Finally, when investing in an ISA it’s important to make sure you have a plan. Consider how long you plan to invest for and how much you need to invest to reach your goal. Set yourself targets to review your investments periodically and adjust your strategy accordingly. By investing sensibly and regularly into an ISA, you could reap the benefits of a tax-free income for years to come.

Consider your residence status

Are you a UK resident for tax purposes? If so, it’s important to understand the different rules that apply to your tax liabilities. Generally, those who have been in the UK for 183 days or more in a tax year will be considered a UK resident for tax purposes.

If you are not a UK resident, you may be eligible to benefit from the Non-Resident Landlords scheme. This scheme allows non-residents to receive rental income from UK property without having to pay UK tax on it. It’s important to be aware of this option and speak to an accountant if you think it may be relevant for you.

Another key factor to consider when thinking about your residence status is your domicile status. This determines the countries where you owe tax and which taxes you must pay. You can either be domiciled in the UK, or in another country, such as the US, depending on where you were born or have lived for a long period of time.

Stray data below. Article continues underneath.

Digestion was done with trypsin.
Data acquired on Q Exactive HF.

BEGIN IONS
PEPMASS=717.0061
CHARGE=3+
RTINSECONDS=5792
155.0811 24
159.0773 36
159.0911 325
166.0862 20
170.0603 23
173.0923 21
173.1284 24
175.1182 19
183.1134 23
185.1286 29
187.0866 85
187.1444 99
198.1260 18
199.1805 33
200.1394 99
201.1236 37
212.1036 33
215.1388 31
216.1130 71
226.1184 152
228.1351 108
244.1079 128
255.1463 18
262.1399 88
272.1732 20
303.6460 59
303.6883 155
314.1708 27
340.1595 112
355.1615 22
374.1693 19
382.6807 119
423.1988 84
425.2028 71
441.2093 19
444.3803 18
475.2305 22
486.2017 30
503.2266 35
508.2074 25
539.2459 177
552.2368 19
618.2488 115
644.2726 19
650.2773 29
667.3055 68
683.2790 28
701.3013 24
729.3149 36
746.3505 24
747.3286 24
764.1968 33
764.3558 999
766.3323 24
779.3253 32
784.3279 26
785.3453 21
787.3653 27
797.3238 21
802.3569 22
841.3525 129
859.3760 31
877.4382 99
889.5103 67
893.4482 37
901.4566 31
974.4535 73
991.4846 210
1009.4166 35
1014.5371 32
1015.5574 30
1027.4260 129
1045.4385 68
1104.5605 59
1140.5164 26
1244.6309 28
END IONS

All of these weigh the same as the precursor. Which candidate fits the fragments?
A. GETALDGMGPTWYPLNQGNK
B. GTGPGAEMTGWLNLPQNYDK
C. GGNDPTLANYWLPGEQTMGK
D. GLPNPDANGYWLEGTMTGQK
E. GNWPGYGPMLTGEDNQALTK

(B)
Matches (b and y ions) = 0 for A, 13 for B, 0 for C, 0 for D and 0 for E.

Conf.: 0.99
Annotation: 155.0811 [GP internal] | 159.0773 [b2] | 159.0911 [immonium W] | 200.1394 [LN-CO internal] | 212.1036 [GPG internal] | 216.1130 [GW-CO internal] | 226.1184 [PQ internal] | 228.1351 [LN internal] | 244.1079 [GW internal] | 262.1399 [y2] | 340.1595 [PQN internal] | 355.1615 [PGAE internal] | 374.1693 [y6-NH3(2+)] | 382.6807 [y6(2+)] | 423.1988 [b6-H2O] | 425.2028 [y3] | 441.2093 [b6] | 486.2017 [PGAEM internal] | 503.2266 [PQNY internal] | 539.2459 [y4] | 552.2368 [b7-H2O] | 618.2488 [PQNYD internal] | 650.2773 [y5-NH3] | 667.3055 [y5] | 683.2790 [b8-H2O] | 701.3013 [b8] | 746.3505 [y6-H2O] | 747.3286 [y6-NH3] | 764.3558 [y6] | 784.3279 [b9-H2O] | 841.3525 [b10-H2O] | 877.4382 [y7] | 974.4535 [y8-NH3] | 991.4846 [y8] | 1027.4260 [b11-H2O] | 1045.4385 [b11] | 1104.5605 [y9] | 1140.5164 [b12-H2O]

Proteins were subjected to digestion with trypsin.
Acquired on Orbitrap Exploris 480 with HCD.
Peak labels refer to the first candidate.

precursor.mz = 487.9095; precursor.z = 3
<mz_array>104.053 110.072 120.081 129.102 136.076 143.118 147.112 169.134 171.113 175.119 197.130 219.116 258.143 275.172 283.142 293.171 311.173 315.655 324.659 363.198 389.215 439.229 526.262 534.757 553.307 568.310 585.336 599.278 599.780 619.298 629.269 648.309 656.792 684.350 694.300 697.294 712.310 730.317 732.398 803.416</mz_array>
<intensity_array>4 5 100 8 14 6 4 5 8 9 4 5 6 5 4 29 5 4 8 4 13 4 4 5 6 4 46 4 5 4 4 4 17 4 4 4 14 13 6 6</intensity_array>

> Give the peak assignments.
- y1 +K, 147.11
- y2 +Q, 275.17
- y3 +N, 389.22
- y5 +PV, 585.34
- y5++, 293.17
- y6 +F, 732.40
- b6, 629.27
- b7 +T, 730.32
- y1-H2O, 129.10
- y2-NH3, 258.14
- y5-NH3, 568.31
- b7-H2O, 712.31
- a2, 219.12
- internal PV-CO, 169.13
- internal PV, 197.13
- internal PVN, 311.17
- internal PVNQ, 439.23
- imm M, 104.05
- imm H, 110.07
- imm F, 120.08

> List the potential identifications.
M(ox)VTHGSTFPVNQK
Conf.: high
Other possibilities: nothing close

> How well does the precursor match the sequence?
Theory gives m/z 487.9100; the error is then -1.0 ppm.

For those with a UK domicile status, there are rules about claiming foreign income exemption, the remittance basis, and overseas workdays relief. These could all potentially lower your tax liability.

To get a better understanding of how your residence status affects your tax situation, it’s always best to speak to a qualified accountant. They will be able to advise you on the best way to save tax in your particular circumstances.